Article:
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Are you looking for Breast Cancer Education and Awareness Events in Virginia? Check out our Calendar of Events to find out what's happening in your area.


October is National Breast Cancer Awareness Month: Get ready for it now by requesting FREE educational materials to share with your networks through faith-based organizations, community events, health fairs, local businesses, etc. Each pink ribbon is attached to a bilingual card with information about breast health - in English and Spanish.  The brochures include information about breast cancer in the United States and Virginia and facts for both women and men about risk factors, symptoms, screening, and lifestyle choices in one concise handout. Both handouts give information about the VA Department of Health's Every Woman's Life program.


Newly Diagnosed Resources: VBCF has recently updated our online and print Newly Diagnosed Materials. The focus is to provide local and state community resource connections and information about support groups, financial assistance, patient navigators, clinical trials, lifestyle product vendors and more. Please check it out and pass it on to those who would benefit!


CVBCC Survivorship Conference: The Central Virginia Breast Cancer Coalition and other local cancer organizations are proud to present The Survivorship Journey: Embracing Your New Normal - a conference for survivors of all types of cancer and their caregivers. Attendees to this FREE conference will learn about helpful topics to include Understanding Emotions, Genetics and Risk Assessment, Dealing with the Financial and Legal Impact of Cancer, Diet and Nutrition, the Role of the Immune System in Cancer, and Let's Get Moving! (an interactive physical activity session).  There will also be a special break-out session dedicated to the needs and care of caregivers. Conference takes place November 1, 9am-3pm at Lewis Ginter Botanical Gardens. Register today!





Join the National Breast Cancer Coalition for its Virtual Lobby Day TODAY - Sept. 16th from 10:30a - 5p EST urging Congress to pass the Accelerating the End of Breast Cancer Act (H.R. 1830, S. 865), before the 113th Congress ends. Learn more about 5 simple actions you can take NOW to help at NBCC's website


State Action on Medicaid Expansion: Governor Terry McAuliffe announced his 10-point "A Healthy Virginia" plan to improve access to health care in Virginia on Sept. 8th. You can find the full press release and a description of the 10 initiatives hereWhile this 10-point plan expands important health care services to Virginians in need, it does fall short of providing all Virginians with coverage for routine cancer screenings. The General Assembly has a special session starting on September 18th to discuss Medicaid. If you believe that it's time for the General Assembly to take action to close the coverage gap and bring back the federal tax dollars we have already paid to help Virginians and Virginia's economy,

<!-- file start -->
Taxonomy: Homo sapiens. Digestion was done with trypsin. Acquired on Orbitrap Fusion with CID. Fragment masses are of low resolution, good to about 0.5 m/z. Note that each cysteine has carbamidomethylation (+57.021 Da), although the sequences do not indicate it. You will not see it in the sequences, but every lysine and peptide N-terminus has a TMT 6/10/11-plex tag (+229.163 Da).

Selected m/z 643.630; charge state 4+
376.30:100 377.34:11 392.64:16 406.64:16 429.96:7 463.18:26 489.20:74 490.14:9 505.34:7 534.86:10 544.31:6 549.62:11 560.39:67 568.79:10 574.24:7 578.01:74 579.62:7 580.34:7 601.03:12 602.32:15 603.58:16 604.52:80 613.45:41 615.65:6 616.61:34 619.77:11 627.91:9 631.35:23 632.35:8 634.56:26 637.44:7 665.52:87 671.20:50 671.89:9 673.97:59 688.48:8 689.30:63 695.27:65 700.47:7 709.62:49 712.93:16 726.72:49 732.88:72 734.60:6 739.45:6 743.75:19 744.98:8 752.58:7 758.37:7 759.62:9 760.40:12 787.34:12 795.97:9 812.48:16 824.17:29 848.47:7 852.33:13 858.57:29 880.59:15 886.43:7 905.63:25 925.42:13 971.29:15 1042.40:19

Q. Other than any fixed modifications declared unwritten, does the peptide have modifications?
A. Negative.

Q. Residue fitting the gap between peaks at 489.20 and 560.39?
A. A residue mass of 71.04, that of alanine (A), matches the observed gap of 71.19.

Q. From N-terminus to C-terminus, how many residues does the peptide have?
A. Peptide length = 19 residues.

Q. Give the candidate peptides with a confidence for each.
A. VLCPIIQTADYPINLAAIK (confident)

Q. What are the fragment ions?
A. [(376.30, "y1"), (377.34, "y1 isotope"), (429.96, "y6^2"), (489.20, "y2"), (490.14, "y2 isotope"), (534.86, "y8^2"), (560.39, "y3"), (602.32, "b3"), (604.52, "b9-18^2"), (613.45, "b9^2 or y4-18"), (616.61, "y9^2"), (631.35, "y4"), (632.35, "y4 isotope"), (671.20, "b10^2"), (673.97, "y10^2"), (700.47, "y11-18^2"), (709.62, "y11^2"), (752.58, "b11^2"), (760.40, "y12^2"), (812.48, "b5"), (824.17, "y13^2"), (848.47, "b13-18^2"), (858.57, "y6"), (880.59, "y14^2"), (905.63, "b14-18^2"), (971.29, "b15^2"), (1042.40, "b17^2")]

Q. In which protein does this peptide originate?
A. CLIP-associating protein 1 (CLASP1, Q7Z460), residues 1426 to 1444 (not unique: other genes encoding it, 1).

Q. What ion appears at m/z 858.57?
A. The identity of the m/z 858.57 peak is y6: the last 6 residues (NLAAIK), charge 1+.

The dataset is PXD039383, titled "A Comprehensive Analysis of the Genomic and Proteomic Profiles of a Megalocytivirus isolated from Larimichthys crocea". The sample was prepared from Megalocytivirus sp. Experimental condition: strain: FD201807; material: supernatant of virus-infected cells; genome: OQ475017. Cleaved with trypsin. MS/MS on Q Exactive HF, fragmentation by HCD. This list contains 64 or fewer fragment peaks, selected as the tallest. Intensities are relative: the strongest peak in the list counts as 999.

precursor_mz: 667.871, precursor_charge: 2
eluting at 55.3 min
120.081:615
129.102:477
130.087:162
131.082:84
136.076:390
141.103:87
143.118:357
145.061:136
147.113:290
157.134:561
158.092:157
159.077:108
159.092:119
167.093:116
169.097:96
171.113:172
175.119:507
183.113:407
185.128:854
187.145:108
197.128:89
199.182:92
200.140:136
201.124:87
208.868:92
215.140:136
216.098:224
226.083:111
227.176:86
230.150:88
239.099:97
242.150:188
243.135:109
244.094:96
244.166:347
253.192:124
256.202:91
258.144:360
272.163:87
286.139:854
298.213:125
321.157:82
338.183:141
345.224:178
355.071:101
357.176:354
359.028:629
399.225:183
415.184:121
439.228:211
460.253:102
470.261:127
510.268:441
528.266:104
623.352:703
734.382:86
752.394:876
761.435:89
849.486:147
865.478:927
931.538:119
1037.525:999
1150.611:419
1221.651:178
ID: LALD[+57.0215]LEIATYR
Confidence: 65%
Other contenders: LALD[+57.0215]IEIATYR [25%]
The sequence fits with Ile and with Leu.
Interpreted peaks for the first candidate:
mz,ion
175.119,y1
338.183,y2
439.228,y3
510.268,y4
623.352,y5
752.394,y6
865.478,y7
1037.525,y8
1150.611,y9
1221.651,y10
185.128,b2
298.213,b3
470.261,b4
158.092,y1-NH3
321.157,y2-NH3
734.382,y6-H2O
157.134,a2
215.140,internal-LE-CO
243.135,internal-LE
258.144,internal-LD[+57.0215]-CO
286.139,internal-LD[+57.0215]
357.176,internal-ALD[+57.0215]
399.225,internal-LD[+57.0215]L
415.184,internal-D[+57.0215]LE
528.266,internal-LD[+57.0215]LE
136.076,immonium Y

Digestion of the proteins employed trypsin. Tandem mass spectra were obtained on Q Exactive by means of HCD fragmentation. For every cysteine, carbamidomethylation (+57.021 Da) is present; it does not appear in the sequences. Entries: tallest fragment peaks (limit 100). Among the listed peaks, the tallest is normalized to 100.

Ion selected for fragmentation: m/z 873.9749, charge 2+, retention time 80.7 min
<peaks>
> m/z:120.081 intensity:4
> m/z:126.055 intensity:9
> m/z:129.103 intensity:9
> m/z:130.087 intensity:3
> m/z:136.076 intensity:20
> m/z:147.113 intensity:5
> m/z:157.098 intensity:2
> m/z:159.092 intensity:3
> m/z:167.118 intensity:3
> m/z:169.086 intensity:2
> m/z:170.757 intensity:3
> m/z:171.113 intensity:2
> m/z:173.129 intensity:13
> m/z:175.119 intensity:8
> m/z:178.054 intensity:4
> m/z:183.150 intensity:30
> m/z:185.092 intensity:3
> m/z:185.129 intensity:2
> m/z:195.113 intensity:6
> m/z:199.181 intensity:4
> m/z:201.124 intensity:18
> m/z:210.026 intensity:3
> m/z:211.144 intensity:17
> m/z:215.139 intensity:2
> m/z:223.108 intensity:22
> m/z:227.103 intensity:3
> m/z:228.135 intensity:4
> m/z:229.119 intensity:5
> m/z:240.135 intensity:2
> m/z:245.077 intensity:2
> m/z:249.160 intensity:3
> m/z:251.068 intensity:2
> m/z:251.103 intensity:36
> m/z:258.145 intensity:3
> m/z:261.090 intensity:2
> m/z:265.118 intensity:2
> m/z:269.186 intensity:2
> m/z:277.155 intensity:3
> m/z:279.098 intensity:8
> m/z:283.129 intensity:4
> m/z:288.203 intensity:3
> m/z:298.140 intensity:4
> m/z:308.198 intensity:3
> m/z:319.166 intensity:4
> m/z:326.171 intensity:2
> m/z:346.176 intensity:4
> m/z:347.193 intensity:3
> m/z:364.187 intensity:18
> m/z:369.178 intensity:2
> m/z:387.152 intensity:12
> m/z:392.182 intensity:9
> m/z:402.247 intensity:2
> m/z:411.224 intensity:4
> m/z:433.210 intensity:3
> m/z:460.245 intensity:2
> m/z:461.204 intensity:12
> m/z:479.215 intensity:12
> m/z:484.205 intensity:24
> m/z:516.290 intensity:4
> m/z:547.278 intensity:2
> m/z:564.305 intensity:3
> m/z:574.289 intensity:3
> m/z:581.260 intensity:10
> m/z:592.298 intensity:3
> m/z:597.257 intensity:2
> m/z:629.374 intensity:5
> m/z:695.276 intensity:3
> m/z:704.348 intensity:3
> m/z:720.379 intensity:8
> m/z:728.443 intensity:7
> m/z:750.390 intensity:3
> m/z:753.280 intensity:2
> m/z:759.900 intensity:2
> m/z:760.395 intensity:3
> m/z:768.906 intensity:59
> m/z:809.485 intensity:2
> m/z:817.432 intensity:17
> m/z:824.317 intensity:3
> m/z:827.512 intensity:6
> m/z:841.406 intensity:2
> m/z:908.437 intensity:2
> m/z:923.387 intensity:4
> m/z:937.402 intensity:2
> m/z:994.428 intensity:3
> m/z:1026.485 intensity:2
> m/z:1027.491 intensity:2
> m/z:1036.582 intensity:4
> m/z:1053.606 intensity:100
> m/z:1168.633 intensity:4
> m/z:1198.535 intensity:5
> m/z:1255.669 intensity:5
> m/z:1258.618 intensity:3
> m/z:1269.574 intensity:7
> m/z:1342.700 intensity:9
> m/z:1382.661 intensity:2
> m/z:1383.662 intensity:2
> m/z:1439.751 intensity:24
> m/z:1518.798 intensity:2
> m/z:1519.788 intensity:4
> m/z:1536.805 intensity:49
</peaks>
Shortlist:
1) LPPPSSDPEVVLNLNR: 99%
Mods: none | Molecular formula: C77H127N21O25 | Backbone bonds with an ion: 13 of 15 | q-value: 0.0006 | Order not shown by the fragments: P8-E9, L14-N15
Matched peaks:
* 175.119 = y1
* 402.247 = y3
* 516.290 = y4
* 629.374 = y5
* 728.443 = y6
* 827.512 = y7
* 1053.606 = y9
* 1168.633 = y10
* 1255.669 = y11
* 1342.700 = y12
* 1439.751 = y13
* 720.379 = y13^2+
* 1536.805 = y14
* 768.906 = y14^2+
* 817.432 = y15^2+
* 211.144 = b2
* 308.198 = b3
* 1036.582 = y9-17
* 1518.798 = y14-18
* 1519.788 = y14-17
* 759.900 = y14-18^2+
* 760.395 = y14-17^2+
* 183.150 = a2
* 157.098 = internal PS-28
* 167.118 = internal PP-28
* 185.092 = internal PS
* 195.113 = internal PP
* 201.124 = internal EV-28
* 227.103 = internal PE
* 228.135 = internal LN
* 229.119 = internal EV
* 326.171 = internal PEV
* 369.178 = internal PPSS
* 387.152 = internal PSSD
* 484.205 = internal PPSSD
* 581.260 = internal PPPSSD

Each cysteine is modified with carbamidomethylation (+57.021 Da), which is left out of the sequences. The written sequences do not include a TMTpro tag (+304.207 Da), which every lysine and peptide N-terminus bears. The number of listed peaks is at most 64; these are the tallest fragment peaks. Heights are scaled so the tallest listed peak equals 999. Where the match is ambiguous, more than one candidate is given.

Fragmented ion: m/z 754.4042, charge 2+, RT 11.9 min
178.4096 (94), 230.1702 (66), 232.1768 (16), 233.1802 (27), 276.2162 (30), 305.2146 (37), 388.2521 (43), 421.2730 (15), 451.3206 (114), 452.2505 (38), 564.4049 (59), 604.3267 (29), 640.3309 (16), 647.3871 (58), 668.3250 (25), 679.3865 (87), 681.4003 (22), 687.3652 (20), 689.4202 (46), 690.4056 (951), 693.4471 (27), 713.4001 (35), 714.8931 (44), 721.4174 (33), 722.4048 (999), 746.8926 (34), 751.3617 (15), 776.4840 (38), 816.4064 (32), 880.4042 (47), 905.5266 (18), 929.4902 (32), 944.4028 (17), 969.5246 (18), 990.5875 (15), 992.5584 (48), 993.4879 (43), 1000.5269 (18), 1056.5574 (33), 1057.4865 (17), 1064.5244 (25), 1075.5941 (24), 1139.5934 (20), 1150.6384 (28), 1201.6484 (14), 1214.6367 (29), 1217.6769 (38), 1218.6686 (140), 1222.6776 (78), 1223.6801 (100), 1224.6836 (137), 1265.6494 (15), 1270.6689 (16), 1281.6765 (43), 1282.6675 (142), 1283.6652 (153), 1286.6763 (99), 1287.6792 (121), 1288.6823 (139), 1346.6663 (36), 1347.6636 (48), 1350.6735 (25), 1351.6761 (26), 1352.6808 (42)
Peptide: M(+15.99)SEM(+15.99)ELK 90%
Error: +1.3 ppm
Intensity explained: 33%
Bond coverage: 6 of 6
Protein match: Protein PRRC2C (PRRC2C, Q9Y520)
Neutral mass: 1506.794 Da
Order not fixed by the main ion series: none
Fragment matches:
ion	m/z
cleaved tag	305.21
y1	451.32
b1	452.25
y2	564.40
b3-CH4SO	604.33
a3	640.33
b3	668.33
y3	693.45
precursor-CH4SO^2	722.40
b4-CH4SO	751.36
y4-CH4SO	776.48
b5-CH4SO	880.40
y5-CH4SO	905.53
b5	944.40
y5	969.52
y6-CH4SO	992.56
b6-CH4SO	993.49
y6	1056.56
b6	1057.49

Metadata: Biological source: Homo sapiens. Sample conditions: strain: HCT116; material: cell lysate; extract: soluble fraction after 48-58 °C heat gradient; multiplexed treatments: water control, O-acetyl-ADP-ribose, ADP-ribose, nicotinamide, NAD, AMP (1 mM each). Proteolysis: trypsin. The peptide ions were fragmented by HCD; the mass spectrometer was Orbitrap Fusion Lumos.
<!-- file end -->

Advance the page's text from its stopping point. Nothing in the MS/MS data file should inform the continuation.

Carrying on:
please contact your local legislator now and make your voice heard.

Battling breast cancer: UVA pioneers image-guided, high-dose approach


An experimental approach to treating breast cancer being tested at the University of Virginia Health System allows doctors to administer significantly higher doses of cancer-killing radiation where it's needed at the same time as tumor removal while sparing healthy tissue, an initial research study suggests. 




Researcher Urges Wider Genetic Screening For Breast Cancer

A prominent scientist has started a big new debate about breast cancer. Geneticist Mary-Claire King of the University of Washington, who identified the first breast cancer gene, is recommending that all women get tested for genetic mutations that can cause breast cancer.




Bras are blameless for breast cancer risk

When it comes to breast cancer risk, women's bras are off the hook, a new study says.

To determine if concerns that have surfaced in the past over whether wearing bras might increase the chances of tumors, the researchers looked at types of bras women wore, when they began wearing them and how long they wore them each day. 



Dueling studies: The 'Angelina Jolie effect' is influencing women fighting cancer - but the influence may not do much good

Angelina Jolie is leading more women to get tested for genes that can cause breast cancer, according to new research. And not just any women, but women who are actually in danger.


But if that leads them to get double mastectomies, as Jolie did, the benefits may be limited at best. Another study released this week suggests that removing both breasts does not improve survival chances compared with surgery that just removes a tumor followed by radiation.

Like these breast cancer news articles? 

Visit our website for more: www.vbcf.org/breast-cancer-news